I won't waste your time rehashing the lengthy, and more often than not completely inane, arguments over many conservatives' effective "boycotts" of CPAC, which included derogatory comments toward non-attendees, asinine commentary, and idealistic statements about "inclusion" from many folks who'd never attended a CPAC before in their lives. The fact is, these were in many cases carried out through the simple decision not to attend a conference which chose this year to radically change its purpose from a motivating (and motivated) gathering of conservative activists to, apparently, a Big Tent Party at which no view, however radical, was unwelcome, and at which traditional stalwarts of conservatism like pro-life and pro-values Republicans were expected to show up for appearance's sake, but stay "muted" for the duration, while groups like GOProud, whose Chairman and co-founder was an operative for the loathsome pro-sex-trafficking, pro-infanticide organization that is Planned Parenthood, were being fêted for their self-definition as edgy, modern "conservatives."
I also won't waste your time rehashing the vindication experienced by those conservatives who chose not to attend a conference which ended up being the scene of such embarrassing events as the shouting down of Vice President Dick Cheney with cries of "war criminal!" and "show us the shekels!," and a staged walk-out on former Secretary of Defense Donald Rumsfeld when the latter was being presented with a Defender of the Constitution award.
When the conference was held as scheduled, those who repeatedly denounced the "boycotters" (who in most cases simply chose to continue on with their daily lives over yet another February weekend rather than attend a non-mandatory event in a location - Washington, DC - which, contrary to its residents' apparent belief, exists at a location which is both a considerable distance from many folks' homes, and which is not the center of the universe), immediately claimed victory over the non-attendees - an action which belied a great misunderstanding of the purpose behind many conservatives' non-attendance in the first place, as well as a lack of attention to the all-important longue durée.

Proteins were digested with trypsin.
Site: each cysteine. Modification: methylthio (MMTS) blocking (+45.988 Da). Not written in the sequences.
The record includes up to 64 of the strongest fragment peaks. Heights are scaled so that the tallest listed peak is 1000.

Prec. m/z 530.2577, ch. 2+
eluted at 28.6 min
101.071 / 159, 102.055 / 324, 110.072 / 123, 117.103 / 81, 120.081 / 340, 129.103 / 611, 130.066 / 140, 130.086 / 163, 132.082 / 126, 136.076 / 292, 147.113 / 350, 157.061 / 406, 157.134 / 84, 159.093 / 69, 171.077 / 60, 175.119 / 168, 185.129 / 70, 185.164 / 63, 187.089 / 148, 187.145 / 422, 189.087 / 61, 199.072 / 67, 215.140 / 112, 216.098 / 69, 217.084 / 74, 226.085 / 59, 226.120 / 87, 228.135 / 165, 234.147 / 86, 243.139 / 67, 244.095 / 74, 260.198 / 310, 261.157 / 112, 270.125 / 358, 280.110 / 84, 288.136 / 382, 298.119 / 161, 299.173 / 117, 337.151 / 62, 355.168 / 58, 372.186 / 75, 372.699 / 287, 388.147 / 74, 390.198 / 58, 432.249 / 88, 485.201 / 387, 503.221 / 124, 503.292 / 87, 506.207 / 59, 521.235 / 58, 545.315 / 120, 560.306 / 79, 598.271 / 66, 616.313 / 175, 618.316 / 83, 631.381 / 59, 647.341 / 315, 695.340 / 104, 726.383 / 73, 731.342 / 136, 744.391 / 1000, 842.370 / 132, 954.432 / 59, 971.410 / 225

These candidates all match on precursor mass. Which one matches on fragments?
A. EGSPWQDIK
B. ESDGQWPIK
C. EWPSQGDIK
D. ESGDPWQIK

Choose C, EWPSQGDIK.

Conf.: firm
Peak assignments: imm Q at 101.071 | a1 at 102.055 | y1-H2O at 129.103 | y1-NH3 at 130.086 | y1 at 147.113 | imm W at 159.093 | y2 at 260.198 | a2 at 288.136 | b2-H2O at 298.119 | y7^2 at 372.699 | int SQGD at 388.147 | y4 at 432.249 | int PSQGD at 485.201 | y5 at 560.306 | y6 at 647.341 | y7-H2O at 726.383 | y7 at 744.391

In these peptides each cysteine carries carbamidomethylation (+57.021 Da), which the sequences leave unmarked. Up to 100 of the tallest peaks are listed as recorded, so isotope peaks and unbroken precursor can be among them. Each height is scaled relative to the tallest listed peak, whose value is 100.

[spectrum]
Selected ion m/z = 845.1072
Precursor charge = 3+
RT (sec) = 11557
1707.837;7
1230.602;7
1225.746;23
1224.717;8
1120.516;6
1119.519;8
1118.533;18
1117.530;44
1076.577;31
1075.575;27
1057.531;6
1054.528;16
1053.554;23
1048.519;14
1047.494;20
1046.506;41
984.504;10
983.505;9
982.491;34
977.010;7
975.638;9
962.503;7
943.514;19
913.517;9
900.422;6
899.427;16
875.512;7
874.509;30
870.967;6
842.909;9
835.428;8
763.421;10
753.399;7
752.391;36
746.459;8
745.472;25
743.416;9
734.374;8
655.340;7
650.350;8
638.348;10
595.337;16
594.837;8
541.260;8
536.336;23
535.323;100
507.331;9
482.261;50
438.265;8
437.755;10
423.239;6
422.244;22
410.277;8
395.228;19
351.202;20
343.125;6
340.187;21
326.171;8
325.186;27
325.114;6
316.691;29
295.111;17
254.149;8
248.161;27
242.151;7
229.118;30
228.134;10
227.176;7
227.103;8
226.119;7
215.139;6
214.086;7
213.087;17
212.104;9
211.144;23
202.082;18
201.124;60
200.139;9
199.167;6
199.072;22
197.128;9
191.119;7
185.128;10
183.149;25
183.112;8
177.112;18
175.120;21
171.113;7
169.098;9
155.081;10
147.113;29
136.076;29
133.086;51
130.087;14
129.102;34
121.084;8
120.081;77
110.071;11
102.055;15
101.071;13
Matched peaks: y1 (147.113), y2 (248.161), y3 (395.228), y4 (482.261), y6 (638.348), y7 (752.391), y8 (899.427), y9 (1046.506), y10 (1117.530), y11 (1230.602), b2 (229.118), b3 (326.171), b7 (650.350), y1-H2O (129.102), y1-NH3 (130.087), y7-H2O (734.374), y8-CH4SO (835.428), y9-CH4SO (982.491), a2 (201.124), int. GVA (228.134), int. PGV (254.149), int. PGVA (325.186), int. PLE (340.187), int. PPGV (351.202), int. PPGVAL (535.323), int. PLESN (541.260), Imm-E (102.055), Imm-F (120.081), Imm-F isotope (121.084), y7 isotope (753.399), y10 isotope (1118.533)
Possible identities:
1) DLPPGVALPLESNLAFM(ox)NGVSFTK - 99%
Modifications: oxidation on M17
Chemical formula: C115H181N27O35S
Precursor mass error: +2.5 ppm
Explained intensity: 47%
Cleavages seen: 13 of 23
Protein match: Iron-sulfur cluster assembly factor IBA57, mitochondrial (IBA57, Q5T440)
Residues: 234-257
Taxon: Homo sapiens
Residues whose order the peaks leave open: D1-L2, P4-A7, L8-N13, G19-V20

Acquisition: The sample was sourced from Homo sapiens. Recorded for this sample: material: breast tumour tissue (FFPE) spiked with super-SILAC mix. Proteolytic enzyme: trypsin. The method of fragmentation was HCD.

And lo and behold, in the light of that larger picture and longer view, it appears that the folks who went all-in for a Libertarian version of CPAC this year achieved a "victory" which can be described as Pyrrhic at best:
Groups supporting ‘don’t ask, don’t tell’ repeal or gay marriage will no longer be allowed to participate at CPAC
Al Cardenas, the new chairman of the American Conservative Union (ACU), announced on CSPAN Wednesday that the his organization, which hosts the annual CPAC event, will now vet organizations before allowing them to participate.
The statement hints that gay conservative organization GOProud, a group whose participation infuriated social conservatives, and other groups determined insufficiently conservative by the ACU may not be welcome at next year’s 2012 CPAC.
Cardenas said that groups advocating for the repeal of “don’t ask, don’t tell” or supporting gay marriage would not be welcome.
“If you are a group, and this has got nothing to do with your orientation,” said Cardenes, “of straight couples, and you advocate gay marriage, that’s not within the scope of what we believe the three legs of the stool of the movement are.”